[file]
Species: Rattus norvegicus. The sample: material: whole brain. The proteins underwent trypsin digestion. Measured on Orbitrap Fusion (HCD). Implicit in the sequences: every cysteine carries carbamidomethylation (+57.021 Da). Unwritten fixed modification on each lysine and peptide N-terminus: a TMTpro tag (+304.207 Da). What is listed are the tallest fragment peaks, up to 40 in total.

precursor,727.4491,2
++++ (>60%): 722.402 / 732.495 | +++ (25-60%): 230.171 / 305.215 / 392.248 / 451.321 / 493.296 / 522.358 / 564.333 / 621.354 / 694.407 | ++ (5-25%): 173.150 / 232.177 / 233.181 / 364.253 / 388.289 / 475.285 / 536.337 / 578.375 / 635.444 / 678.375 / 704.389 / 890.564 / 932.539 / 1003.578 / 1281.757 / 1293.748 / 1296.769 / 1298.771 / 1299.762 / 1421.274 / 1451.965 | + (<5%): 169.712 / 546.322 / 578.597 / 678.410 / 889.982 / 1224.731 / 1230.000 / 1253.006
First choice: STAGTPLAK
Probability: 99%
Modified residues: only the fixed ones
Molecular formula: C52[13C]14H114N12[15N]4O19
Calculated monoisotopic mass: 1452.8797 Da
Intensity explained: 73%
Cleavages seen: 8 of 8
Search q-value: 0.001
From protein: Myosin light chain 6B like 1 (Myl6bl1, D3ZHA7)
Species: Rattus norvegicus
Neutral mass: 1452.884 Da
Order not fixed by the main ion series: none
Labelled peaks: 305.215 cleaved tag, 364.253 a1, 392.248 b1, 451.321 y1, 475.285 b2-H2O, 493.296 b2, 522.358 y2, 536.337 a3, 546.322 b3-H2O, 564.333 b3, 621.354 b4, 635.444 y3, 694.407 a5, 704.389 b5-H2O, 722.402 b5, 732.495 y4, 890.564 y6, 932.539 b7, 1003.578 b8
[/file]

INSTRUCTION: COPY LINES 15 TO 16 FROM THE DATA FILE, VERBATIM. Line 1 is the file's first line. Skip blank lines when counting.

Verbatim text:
Order not fixed by the main ion series: none
Labelled peaks: 305.215 cleaved tag, 364.253 a1, 392.248 b1, 451.321 y1, 475.285 b2-H2O, 493.296 b2, 522.358 y2, 536.337 a3, 546.322 b3-H2O, 564.333 b3, 621.354 b4, 635.444 y3, 694.407 a5, 704.389 b5-H2O, 722.402 b5, 732.495 y4, 890.564 y6, 932.539 b7, 1003.578 b8